ShareThis Page
Featured Commentary

Drug epidemic knows no boundary

| Thursday, Oct. 5, 2017, 8:55 p.m.
McClellan Elementary School fifth-graders release balloons following their DARE recognition ceremony at the school in June. (Trib photo)
Jim Spezialetti | Tribune-Review
McClellan Elementary School fifth-graders release balloons following their DARE recognition ceremony at the school in June. (Trib photo)

Editor's note: With the return of drug-awareness programs like DARE in schools, the Trib asked area health-care providers to weigh in on the efficacy of these programs. In addition to the commentary below, two more appear online at TribLIVE by Mitchell West, medical director of addiction services for Allegheny Health Network, and Mike Semelka, chairman of the Excela Health Department of Family Medicine and program director of Latrobe Hospital Family Medicine Residency.

Who are the victims of drug abuse in our communities? We see them every day in the emergency department. Our friends, neighbors, colleagues, those in suits and ties and those in tattered clothing. You cannot recognize the drug abuser — they look like all of us.

Those not abusing may be victims as well. It seems that we all know of someone who is struggling with trying to save a friend or loved one from being our latest overdose victim. This epidemic affects everyone. Just as the abusers and their families suffer, so do the medical-care providers. Caring for those affected by drug abuse weighs heavily on the medical community — every loss is a failure to rescue.

DARE (Drug Abuse Resistance Education) was developed in the early 1980s as a way to combat drug use, gang behavior and violent behavior in the community. Students who enter the program sign a pledge to not use drugs and to partner with law enforcement to receive education on the dangers of recreational drug use. There are reports that some school districts are considering bringing back DARE programs to help combat the opioid epidemic. Will it help?

I would suggest that DARE in some form should come back into the schools as soon as possible. Perhaps not led solely by law enforcement, but led by those in the community facing the problem with law enforcement, engaging the medical community, the addiction/rehab community, those who have beaten addiction and perhaps even those still fighting it. Information is power in this fight.

Education cannot just live in the schools. Parents and families crave the knowledge that programs like DARE offer. Just attend any of the local drug symposiums and look at the demographics of the crowd — parents, teachers, grandparents, students. The key to the cure is information.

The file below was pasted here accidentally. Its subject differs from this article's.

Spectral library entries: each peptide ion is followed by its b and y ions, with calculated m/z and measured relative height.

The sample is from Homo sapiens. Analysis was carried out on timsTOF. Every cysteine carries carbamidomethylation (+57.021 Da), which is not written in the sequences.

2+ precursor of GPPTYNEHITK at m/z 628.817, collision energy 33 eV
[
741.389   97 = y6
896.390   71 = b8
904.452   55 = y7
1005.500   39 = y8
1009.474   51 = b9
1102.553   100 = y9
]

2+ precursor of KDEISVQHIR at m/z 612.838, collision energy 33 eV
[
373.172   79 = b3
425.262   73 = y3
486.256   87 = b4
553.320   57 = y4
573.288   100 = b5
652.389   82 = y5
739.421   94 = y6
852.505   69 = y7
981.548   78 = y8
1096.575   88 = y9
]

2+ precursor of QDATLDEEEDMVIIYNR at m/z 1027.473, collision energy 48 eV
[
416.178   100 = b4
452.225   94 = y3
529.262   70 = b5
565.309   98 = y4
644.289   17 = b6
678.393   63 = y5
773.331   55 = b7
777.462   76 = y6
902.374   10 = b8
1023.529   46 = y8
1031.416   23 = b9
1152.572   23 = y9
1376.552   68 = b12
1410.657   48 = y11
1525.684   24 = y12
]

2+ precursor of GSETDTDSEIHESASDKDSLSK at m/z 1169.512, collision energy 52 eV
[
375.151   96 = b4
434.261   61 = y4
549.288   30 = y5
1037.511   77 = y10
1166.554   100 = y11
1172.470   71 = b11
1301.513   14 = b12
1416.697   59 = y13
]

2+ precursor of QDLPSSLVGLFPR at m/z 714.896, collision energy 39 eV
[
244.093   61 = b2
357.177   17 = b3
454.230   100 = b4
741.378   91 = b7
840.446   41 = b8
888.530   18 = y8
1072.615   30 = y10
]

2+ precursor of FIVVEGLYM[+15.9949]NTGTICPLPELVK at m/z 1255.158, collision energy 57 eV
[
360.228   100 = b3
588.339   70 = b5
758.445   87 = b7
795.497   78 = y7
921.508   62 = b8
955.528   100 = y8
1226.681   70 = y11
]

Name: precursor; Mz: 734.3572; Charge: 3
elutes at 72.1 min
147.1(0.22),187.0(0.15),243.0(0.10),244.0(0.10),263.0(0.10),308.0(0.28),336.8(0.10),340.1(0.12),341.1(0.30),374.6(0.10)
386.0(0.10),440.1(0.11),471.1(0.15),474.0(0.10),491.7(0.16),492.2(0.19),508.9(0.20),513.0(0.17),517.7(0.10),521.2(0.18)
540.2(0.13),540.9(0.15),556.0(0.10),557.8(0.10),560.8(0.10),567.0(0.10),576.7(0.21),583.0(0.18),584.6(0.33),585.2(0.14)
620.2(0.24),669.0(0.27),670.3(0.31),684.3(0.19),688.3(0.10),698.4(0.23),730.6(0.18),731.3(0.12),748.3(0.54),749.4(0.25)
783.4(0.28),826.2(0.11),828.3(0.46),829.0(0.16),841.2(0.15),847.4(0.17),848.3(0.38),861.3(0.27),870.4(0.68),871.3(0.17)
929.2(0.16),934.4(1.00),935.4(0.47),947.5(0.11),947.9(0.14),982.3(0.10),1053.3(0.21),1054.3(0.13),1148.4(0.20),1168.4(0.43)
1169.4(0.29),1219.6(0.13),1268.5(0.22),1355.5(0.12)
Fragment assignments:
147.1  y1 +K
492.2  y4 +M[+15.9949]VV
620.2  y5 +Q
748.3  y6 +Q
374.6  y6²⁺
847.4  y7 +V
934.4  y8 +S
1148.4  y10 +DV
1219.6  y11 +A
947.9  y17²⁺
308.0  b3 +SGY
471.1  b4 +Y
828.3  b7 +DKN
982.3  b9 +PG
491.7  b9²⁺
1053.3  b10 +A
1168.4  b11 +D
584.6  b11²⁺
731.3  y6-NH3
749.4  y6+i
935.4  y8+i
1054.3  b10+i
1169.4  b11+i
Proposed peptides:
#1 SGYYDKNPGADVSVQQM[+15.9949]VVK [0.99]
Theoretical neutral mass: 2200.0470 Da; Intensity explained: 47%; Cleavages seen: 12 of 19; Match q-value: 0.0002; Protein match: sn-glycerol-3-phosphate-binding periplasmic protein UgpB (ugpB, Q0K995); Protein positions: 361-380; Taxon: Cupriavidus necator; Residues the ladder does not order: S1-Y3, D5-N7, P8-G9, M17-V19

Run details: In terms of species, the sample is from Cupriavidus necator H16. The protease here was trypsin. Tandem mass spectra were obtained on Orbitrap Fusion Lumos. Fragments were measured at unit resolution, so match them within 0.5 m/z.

What are the symptoms? What behaviors should we look for? What are the current abuse trends? There is no cookie-cutter class — these issues are locally based and, for buy-in from the community, have to be locally taught and frequently updated.

Imagine a weekly DARE meeting in any local school district with the same attendance as a Friday-night football game — kids, parents, community leaders sitting together. Imagine the impact of that kind of ongoing education, not just on the students but on the entire community. Imagine having that kind of community support.

Can DARE make a difference? Absolutely! But don't stop short and only educate our young people. This epidemic knows no age boundary — educate the community to partner with the children, teachers, law enforcement and medical providers.

Together, we all possess a piece of the puzzle that leads to a cure.

Dr. William A. Jenkins is director of emergency medicine at Excela Health Frick Hospital.

TribLIVE commenting policy

You are solely responsible for your comments and by using you agree to our Terms of Service.

We moderate comments. Our goal is to provide substantive commentary for a general readership. By screening submissions, we provide a space where readers can share intelligent and informed commentary that enhances the quality of our news and information.

While most comments will be posted if they are on-topic and not abusive, moderating decisions are subjective. We will make them as carefully and consistently as we can. Because of the volume of reader comments, we cannot review individual moderation decisions with readers.

We value thoughtful comments representing a range of views that make their point quickly and politely. We make an effort to protect discussions from repeated comments either by the same reader or different readers

We follow the same standards for taste as the daily newspaper. A few things we won't tolerate: personal attacks, obscenity, vulgarity, profanity (including expletives and letters followed by dashes), commercial promotion, impersonations, incoherence, proselytizing and SHOUTING. Don't include URLs to Web sites.

We do not edit comments. They are either approved or deleted. We reserve the right to edit a comment that is quoted or excerpted in an article. In this case, we may fix spelling and punctuation.

We welcome strong opinions and criticism of our work, but we don't want comments to become bogged down with discussions of our policies and we will moderate accordingly.

We appreciate it when readers and people quoted in articles or blog posts point out errors of fact or emphasis and will investigate all assertions. But these suggestions should be sent via e-mail. To avoid distracting other readers, we won't publish comments that suggest a correction. Instead, corrections will be made in a blog post or in an article.

click me